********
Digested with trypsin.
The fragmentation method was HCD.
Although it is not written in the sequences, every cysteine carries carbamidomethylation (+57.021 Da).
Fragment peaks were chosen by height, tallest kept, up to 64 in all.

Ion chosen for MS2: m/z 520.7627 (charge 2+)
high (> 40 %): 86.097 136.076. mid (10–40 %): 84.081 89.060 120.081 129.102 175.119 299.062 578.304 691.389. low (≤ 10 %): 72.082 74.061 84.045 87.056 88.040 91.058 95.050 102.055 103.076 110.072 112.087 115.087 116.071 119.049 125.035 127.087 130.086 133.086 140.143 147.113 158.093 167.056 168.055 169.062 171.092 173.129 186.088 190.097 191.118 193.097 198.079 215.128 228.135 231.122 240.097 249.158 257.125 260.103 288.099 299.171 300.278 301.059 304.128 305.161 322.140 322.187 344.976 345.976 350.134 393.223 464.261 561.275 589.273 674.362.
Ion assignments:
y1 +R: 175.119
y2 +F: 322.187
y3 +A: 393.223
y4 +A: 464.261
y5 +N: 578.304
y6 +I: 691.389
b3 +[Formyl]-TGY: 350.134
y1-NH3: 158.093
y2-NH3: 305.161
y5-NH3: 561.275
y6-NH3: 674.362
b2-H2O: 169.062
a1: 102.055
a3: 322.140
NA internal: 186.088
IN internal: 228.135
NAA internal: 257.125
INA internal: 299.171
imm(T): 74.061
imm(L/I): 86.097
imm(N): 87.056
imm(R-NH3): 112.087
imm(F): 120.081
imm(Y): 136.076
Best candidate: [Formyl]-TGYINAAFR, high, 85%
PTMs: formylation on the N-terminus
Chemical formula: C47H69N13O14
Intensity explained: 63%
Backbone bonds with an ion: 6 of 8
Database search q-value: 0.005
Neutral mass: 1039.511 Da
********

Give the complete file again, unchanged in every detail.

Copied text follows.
Digested with trypsin.
The fragmentation method was HCD.
Although it is not written in the sequences, every cysteine carries carbamidomethylation (+57.021 Da).
Fragment peaks were chosen by height, tallest kept, up to 64 in all.

Ion chosen for MS2: m/z 520.7627 (charge 2+)
high (> 40 %): 86.097 136.076. mid (10–40 %): 84.081 89.060 120.081 129.102 175.119 299.062 578.304 691.389. low (≤ 10 %): 72.082 74.061 84.045 87.056 88.040 91.058 95.050 102.055 103.076 110.072 112.087 115.087 116.071 119.049 125.035 127.087 130.086 133.086 140.143 147.113 158.093 167.056 168.055 169.062 171.092 173.129 186.088 190.097 191.118 193.097 198.079 215.128 228.135 231.122 240.097 249.158 257.125 260.103 288.099 299.171 300.278 301.059 304.128 305.161 322.140 322.187 344.976 345.976 350.134 393.223 464.261 561.275 589.273 674.362.
Ion assignments:
y1 +R: 175.119
y2 +F: 322.187
y3 +A: 393.223
y4 +A: 464.261
y5 +N: 578.304
y6 +I: 691.389
b3 +[Formyl]-TGY: 350.134
y1-NH3: 158.093
y2-NH3: 305.161
y5-NH3: 561.275
y6-NH3: 674.362
b2-H2O: 169.062
a1: 102.055
a3: 322.140
NA internal: 186.088
IN internal: 228.135
NAA internal: 257.125
INA internal: 299.171
imm(T): 74.061
imm(L/I): 86.097
imm(N): 87.056
imm(R-NH3): 112.087
imm(F): 120.081
imm(Y): 136.076
Best candidate: [Formyl]-TGYINAAFR, high, 85%
PTMs: formylation on the N-terminus
Chemical formula: C47H69N13O14
Intensity explained: 63%
Backbone bonds with an ion: 6 of 8
Database search q-value: 0.005
Neutral mass: 1039.511 Da